"Leading experts, scientists and Halal promoters have confirmed their participation as speakers and panelists for Halal Congress Middle East. The speakers who have already confirmed their names include Dr Ali Fanous of Germany, Ms Ana Maria Aisha Tiozzo of Italy. The other speakers are in the process of being finalized," said Asad Sajjad, CEO of Halal Development Council of Pakistan, the co-organiser of the Congress. 

The congress will also look at opportunities available in American and European Halal markets, common mistakes committed by international Halal certification bodies, the need for a global Halal assurance system, food contaminates, emerging Halal markets, and business opportunities around the world, among others.

The global Halal cosmetics as well as pharmaceutical industries are also on a rapid growth trajectory, with the Middle East and surrounding regions having to depend on imports due to little or no local manufacturing.

"Several surveys have pointed out that like Halal food, there is demand for Halal pharmaceuticals and cosmetics too... but unlike food, Halal medicines and personal care products are not easily available in the local market. The congress will offer producers and buyers a platform to understand and assess the market dynamics in relation to these products," said A. Maktoom Jan of Jan Bros. Jan Bros is the manufacturer of the first certified Halal Tooth Paste "Abaan" in the UAE.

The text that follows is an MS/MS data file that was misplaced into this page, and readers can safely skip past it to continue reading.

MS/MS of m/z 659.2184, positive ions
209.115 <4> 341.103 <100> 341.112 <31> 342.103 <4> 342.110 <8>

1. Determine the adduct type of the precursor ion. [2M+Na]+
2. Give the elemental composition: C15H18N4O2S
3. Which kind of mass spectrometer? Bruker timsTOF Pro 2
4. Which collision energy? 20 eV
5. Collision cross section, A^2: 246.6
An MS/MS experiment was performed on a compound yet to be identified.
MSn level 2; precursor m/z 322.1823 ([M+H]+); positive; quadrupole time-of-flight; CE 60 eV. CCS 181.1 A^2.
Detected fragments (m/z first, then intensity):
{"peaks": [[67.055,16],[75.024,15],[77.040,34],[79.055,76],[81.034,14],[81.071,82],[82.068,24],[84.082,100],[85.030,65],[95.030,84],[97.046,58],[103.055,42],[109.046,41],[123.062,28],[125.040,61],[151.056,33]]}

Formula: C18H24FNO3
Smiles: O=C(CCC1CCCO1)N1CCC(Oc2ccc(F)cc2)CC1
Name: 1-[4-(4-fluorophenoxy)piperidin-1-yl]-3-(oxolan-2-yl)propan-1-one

(Menafn.Com / 26 Nov 2012)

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Sunday, 25 November 2012

Qatar: QIB Extends USD500 Million Islamic Financing Package to Qtel

Today Qatar Telecom (Qtel) and QIB “ the leading Islamic bank in Qatar “ have signed a USD 500 million Islamic finance deal.

The signing ceremony took place at the Qtel headquarters. It is the first Islamic finance deal signed by Qtel, as QIB continues its mission to provide leading companies with the financial backing they need to fulfil their ambitions.
QIB assumed the role of Sole Mandated Lead Arranger and Investment Agent for the deal. The financing is an 18 month Sharia-compliant "Revolving Murabaha".

Dr. Nasser Marafih, Chief Executive Officer of the Qtel Group commented: "We are delighted to be part of the developing Islamic financing market in Qatar. QIB has done a great job in offering Qtel attractive terms, and this deal further strengthens the relationship between Qtel and QIB."

Mr. Ahmad Meshari, Acting Chief Executive Officer of QIB, added: "This deal is the first financing arrangement to be entered into with Qtel, opening doors for further avenues of collaboration between the two organisations. The transaction is another demonstration of the maturity of the Islamic finance industry in general, and QIB in particular, in the provision of credible financial solutions that meet the increasingly complex needs of large corporations such as Qtel."